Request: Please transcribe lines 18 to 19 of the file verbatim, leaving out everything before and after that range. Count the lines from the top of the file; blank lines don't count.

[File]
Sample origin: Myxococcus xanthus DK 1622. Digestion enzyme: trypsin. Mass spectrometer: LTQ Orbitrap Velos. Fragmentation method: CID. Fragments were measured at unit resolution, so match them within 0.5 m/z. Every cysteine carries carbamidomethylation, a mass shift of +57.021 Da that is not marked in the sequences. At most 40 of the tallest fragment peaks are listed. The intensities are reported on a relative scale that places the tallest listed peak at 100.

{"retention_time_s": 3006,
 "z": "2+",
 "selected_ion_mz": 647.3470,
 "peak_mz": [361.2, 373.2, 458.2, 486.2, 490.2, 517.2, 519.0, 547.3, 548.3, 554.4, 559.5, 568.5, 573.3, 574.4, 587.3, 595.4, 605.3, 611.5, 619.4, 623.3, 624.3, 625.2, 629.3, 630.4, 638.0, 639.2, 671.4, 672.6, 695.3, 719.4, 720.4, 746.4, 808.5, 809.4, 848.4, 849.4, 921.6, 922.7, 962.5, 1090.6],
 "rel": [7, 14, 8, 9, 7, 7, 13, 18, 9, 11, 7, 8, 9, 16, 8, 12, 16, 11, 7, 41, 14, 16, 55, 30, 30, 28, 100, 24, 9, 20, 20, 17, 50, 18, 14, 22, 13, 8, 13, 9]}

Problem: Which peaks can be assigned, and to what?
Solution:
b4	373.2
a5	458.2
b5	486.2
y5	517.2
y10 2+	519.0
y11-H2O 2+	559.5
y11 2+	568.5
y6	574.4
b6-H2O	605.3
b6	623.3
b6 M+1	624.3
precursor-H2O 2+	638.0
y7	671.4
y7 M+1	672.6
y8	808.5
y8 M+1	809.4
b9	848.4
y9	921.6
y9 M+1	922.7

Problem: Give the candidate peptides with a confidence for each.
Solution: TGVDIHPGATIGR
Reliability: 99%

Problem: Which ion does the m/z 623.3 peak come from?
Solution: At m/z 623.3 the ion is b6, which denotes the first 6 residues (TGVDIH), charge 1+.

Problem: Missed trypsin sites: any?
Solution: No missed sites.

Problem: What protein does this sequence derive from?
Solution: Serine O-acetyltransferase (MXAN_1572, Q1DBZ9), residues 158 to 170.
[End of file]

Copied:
b6	623.3
b6 M+1	624.3